“A lot of the reason we chose Phoenix Christian was because of our family and just knowing my kids were getting a good Christian foundation to their schooling,” Voss said. “Church and having a church family is important to us.”

It is broad spiritual values rather than specific denominational practices that parents and educators find helpful in preventing the fights and other aggressive behavior that have recently plagued schools.

“Say there’s a dispute between two kids ready to go to blows,” said Ernie DiDomizio, the principal of St. Catherine School, citing an example from that morning when students were fighting over sneakers. The Catholic school in Milwaukee has 130 students, most African American and all enrolled through choice programs. “At that moment, we prayed for grace and acceptance. In public schools, you can’t do that.”

For recent immigrants, especially from Latin America, where Catholic traditions are more visible in public life, faith-based schools help maintain cultural ties.

Learning Mexican folkloric dances at St. Anthony, for instance, helps her children feel more at home with their family's culture, Ramirez said. The public schools where she first sent her oldest “don’t teach much about cultures. Here there are all kinds, and nobody is discriminated.”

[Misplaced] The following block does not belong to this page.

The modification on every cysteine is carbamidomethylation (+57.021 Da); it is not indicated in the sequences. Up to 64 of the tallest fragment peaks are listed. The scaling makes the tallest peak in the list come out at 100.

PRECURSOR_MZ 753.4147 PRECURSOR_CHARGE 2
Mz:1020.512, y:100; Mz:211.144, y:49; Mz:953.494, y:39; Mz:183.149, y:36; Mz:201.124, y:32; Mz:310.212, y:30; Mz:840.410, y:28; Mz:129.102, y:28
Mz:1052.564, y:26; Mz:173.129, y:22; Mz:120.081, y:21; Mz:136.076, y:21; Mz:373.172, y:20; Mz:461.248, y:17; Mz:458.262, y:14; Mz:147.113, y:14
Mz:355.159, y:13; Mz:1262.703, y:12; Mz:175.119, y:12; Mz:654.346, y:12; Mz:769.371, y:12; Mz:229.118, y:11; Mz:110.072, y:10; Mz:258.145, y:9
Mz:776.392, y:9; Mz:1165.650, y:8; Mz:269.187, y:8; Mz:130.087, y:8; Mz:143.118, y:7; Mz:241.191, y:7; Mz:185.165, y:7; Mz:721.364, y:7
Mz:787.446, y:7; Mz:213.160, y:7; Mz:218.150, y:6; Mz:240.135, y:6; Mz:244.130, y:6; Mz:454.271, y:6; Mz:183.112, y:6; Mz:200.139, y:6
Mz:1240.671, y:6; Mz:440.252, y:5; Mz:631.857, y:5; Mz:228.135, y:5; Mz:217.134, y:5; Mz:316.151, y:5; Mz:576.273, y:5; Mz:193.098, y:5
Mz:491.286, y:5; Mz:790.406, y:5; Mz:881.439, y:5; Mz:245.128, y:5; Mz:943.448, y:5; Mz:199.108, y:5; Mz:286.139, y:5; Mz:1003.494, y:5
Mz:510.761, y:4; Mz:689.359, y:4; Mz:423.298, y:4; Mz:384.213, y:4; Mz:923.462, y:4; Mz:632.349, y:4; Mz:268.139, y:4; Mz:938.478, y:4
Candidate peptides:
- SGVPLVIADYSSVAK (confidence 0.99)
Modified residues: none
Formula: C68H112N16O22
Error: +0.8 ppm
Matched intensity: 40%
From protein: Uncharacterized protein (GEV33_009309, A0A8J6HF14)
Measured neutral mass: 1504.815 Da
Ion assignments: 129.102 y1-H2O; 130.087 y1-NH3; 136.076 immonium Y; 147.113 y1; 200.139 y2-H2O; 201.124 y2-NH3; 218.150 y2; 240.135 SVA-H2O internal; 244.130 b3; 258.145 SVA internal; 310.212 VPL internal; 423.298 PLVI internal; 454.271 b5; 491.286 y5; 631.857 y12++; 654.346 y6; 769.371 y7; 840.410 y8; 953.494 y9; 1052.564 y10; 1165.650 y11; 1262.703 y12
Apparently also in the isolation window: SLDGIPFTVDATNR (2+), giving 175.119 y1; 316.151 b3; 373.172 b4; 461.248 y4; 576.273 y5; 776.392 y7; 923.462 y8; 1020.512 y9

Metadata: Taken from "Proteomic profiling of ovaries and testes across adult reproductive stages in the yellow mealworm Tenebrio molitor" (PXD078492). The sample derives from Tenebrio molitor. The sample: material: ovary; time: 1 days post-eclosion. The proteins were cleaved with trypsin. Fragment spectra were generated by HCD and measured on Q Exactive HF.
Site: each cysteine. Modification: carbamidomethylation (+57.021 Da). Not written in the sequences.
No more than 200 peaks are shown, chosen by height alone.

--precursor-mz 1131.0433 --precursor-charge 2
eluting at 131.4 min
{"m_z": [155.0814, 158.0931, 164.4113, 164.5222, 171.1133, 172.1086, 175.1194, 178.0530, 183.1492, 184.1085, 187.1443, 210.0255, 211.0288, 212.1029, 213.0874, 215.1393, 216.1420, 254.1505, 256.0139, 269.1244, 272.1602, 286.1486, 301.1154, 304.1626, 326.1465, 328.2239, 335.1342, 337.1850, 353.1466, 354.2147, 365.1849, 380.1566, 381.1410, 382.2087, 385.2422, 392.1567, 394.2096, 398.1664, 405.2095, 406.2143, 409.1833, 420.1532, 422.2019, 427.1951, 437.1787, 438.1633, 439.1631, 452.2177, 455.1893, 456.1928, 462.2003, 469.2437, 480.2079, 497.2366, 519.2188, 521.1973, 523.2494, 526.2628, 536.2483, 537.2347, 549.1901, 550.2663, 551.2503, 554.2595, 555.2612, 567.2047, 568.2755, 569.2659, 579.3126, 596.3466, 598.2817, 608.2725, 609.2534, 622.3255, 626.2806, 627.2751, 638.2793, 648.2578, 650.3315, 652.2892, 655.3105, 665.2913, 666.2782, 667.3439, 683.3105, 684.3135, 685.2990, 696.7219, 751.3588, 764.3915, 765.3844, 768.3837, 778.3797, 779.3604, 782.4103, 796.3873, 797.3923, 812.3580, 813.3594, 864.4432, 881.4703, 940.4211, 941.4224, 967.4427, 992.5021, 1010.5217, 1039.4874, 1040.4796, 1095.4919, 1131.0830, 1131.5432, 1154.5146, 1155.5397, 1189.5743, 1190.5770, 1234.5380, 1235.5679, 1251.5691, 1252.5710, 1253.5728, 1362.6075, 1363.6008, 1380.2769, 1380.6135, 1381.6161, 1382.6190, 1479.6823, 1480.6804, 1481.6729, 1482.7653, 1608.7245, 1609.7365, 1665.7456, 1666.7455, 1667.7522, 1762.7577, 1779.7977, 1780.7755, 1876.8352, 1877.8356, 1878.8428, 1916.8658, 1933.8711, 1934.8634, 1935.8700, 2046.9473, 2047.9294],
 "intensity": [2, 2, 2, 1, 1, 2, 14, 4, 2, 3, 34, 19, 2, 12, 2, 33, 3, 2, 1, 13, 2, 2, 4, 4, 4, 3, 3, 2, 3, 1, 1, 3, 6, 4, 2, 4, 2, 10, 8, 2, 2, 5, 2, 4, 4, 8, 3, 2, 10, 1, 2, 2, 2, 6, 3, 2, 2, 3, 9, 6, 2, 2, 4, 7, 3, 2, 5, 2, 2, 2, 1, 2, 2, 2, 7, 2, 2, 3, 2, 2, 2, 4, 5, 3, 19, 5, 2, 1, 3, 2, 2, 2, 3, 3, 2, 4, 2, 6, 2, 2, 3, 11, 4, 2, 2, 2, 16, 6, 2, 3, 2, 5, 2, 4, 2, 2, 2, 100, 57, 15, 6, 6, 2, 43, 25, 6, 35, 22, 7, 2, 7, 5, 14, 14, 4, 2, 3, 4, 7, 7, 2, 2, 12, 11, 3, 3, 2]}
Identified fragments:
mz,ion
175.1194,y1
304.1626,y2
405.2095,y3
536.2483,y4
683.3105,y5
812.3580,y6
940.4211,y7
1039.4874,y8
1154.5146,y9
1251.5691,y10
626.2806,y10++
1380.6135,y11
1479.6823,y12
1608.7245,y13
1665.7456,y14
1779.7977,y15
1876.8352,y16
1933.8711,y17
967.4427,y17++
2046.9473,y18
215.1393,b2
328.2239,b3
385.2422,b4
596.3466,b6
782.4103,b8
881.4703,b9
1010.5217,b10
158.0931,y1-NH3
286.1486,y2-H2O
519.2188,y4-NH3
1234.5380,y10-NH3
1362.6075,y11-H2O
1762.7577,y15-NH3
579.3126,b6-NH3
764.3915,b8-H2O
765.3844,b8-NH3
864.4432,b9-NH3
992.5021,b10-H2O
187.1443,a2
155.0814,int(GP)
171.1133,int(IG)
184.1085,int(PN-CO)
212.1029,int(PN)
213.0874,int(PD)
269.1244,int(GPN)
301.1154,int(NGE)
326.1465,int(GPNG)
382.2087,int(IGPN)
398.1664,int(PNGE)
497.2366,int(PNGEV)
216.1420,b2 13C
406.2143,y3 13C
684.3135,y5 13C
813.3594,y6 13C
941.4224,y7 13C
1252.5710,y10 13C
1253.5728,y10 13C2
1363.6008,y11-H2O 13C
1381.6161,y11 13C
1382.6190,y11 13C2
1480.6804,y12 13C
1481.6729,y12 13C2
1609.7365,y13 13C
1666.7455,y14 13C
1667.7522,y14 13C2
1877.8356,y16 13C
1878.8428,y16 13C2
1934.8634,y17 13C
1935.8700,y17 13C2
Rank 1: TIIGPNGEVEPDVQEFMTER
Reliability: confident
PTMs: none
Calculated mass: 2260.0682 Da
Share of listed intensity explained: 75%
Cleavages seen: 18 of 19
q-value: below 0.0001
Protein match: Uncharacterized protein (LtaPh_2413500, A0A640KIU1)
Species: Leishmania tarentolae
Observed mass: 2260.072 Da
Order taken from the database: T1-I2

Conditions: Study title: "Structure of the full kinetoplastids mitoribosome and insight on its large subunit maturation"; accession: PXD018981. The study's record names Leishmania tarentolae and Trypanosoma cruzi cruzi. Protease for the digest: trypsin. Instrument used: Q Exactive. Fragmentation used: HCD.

One of her daughter’s fifth-grade classmates, Evelyn Ramirez, likes St. Anthony’s lesson that God “made the world with good people and not just mean people.”

Catholic schools historically played a major role in integrating Hispanic immigrants in American culture, especially when public schools were segregated, said Felipe Hinojosa, a professor of Latino politics and religion at Texas A&M University.

Continued racial divisions of many urban neighborhoods affect school performance. St. Marcus is the only school — out of 14 in the area that are 80% low-income and 80% African American — where more than 20% of students are proficient in reading, said St. Marcus superintendent Henry Tyson.

“Parents send their kids to St. Marcus because they're frustrated with schools where their kids are failing,” Tyson said. "We want kids to know they’re redeemed children of God. It’s transformative for their sense of self.”

When she enrolled at St. Marcus last year, Annii was unfamiliar with the prayers and school uniform.

“On the first day ... I stood there looking around, feeling awkward and out of place. ... Now I can do my own thing in my relationship with God,” she said, before rushing back to math class.


Mumphrey reported from Phoenix.


Associated Press religion coverage receives support through the AP’s collaboration with The Conversation US, with funding from Lilly Endowment Inc. The AP is solely responsible for this content.